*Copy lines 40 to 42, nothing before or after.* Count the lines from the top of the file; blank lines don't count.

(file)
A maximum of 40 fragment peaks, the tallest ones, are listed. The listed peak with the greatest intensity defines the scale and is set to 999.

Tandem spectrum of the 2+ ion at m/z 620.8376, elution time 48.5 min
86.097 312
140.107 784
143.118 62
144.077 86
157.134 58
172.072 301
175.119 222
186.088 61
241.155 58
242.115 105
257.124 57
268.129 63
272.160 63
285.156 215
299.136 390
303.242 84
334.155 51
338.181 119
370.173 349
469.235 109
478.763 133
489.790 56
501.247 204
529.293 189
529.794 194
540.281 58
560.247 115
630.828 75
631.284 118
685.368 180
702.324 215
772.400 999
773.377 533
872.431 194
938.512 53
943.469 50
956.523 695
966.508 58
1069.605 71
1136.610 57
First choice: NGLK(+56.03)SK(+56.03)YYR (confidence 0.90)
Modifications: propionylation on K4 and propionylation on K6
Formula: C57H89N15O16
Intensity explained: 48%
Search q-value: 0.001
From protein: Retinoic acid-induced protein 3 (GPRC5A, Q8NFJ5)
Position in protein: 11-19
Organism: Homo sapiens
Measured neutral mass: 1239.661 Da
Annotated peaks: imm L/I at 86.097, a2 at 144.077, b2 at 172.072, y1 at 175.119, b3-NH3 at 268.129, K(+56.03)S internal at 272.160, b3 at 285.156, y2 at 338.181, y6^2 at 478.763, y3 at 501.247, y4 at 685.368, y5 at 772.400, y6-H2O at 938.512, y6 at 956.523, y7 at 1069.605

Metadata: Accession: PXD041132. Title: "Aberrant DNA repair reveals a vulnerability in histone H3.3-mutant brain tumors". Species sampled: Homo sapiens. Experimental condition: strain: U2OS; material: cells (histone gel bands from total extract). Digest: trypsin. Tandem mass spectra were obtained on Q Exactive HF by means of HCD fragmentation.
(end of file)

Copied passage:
966.508 58
1069.605 71
1136.610 57